AMD SmartShift

We’ve covered AMD’s SmartShift before, when it was announced at CES, as a technology that allows a system management controller to interact with both the mobile APU and an AMD graphics card in the same system in order to shift power where it is needed. This solution is still based on separate power rails between the two, however the use of the scalable control fabric (SCF) part of Infinity Fabric means that parts of the APU and parts of the GPU can interact together in this way. Ultimately AMD believes they can score 10-12% better on heavy CPU workloads like CineBench or gaming workloads like The Division.

The solution is firmware based, but requires interaction between qualified hardware. AMD states that often in these sorts of CPU+GPU designs, while the chassis has a total design TDP, if one of the elements of the system is idle, then the other can’t take advantage of the extra turbo headroom available. SmartShift aims to fix that.

What’s new here is that AMD is primarily focus will be on Ryzen Mobile 4000 + Vega 10 style systems. The first one with SmartShift enabled will be the Dell G5 SE. The Dell G5 SE is being labelled as ‘the ultimate mobile gaming experience’, and will feature a new H-series processor, the Radeon RX 5600M, SmartShift, FreeSync, and have a 15-inch display. The unit will be coming out in Q2.

System Temperature Tracking (Version 2)

SmartShift is also part of a new System Temperature Tracking paradigm that AMD is implementing in its new APUs. Even if there is power headroom, a system can’t turbo if there isn’t thermal headroom. Smart Temperature Tracing v2 (or STTv2) is designed to help a system boost for longer by knowing more about the thermal profile of the device.

My placing additional thermal probes inside the system, such as on hot controllers or discrete GPUs, the readings of these can be passed through the Infinity Fabric to an embedded management controller. Through learning how the system thermals interact when different elements are loaded, the controller can determine if the system still has headroom to stay in turbo for longer than the current methodology (AMD’s Skin Temperature Aware Power Management). This means that rather than having a small number of sensors getting a single number for the temerpature of the system, AMD takes in many more values to evaluate a thermal profile of what areas of the system are affected at what point.

What STTv2 does at the end of the day is potentially extend the boost time for a given system, depending on its thermal capabilities. For example, the Lenovo Yoga Slim 7 which we are expecting for review only has a 15 W processor inside, but the chassis has been built for a 25 W TDP design, which means that STTv2 should kick in and provide the user with peak performance for longer.

Power and Battery Life Conclusions, and the Special HS Processors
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  • Namisecond - Thursday, March 26, 2020 - link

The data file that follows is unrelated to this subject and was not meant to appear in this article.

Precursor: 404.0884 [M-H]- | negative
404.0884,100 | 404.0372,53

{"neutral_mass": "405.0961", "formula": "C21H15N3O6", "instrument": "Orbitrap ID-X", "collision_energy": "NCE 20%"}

Yeah, so is HBM over using system memory, but we're not going to see that on the 4000-series Ryzen either.
  • realbabilu - Tuesday, March 17, 2020 - link

    Will be apple interested too?
    Or apple will do things like licensing from amd zen2 platform and built own system?
  • Cliff34 - Tuesday, March 17, 2020 - link

    My only wish is that Dell put this in their xps 15. I love how much mod and customization I can do with that model.
  • yeeeeman - Tuesday, March 17, 2020 - link

    Ian, can you make, on the review on one of these puppies a test like Andrei does on phones, that is compute the efficiency using SPEC? I want to see how Ice Lake stacks up.
  • ballsystemlord - Tuesday, March 17, 2020 - link

    Spelling and grammar errors:

    "...with within the right thermal envelope,..."
    "but" not "with":
    "...but within the right thermal envelope,..."

    "If the CPU went too far down this stack, while it would be saving power, each hop down the rabbit hole meant a longer time to get back out of it, diminishing performance and latency but also requiring more power changes at the silicon level."
    Badly written:
    "If the CPU went too far down this stack, while it would be saving power, each hop down the rabbit hole would mean a longer time to get back out of it, diminishing performance and increasing latency but also requiring more power state changes at the silicon level."
  • dontlistentome - Tuesday, March 17, 2020 - link

    Do you think Intel will put it in a NUC for us? They can go back to 15W and quieten them down again.
  • Tams80 - Tuesday, March 17, 2020 - link

    At last, some competition.

    If the world hasn't gone into a massive recession it'll still be this time next year at best, likely Winter 2021, that we'll see a Ryzen 4000 CPU paired with an rDNA 2 GPU though. Ah well.
  • mattkiss - Tuesday, March 17, 2020 - link

    Under "What's New," second paragraph:

    "Compared to the desktop design, the mobile is listed as being ‘optimized for mobile’, primarily by the smaller L3 cache – only 4 MB per quad-core group, rather than the 32 MB per quad-core group we see on the desktop."

    Should be 16 MB per quad-core group (CCX) on the desktop, not 32.
  • Gondalf - Wednesday, March 18, 2020 - link

    Sooo the leonovo laptop is a confirmation Renoir is a 25 W SKU, and definitevely nope a 15W class cpu. To achieve the rated clock speeds the SOC needs to increase of 70 % the TDP.
    This the reason Intel care nothing of these AMD SKUs, at 15W a four core cpu is much more efficient for laptop responsiveness.
  • TheMighty - Wednesday, March 18, 2020 - link

    Nope it's a 15w chip configurable up to 25w just like intel in most cases. Nice try though.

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